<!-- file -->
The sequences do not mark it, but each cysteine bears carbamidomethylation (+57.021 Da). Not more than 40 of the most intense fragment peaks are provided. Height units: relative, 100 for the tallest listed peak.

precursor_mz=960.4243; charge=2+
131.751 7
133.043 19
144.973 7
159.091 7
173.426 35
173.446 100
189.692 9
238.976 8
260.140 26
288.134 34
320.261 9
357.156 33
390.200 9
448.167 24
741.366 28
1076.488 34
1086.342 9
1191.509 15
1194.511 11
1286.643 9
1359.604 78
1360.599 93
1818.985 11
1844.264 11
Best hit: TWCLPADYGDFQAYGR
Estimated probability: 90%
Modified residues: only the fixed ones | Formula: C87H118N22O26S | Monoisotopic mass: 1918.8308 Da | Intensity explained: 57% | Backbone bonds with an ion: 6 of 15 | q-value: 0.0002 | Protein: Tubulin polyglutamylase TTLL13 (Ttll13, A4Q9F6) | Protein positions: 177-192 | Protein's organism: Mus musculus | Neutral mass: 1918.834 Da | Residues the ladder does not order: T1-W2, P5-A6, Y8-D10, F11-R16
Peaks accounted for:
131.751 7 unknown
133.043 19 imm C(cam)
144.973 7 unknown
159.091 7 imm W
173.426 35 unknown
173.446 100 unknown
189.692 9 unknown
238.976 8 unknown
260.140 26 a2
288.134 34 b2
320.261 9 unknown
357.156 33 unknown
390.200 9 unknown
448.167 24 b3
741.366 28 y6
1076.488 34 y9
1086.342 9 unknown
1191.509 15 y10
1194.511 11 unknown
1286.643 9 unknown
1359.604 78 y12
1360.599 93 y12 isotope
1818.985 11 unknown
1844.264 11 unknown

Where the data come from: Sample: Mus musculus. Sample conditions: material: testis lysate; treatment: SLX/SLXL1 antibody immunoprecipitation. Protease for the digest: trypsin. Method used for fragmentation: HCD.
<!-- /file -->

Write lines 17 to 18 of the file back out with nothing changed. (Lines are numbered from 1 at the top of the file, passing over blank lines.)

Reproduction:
741.366 28
1076.488 34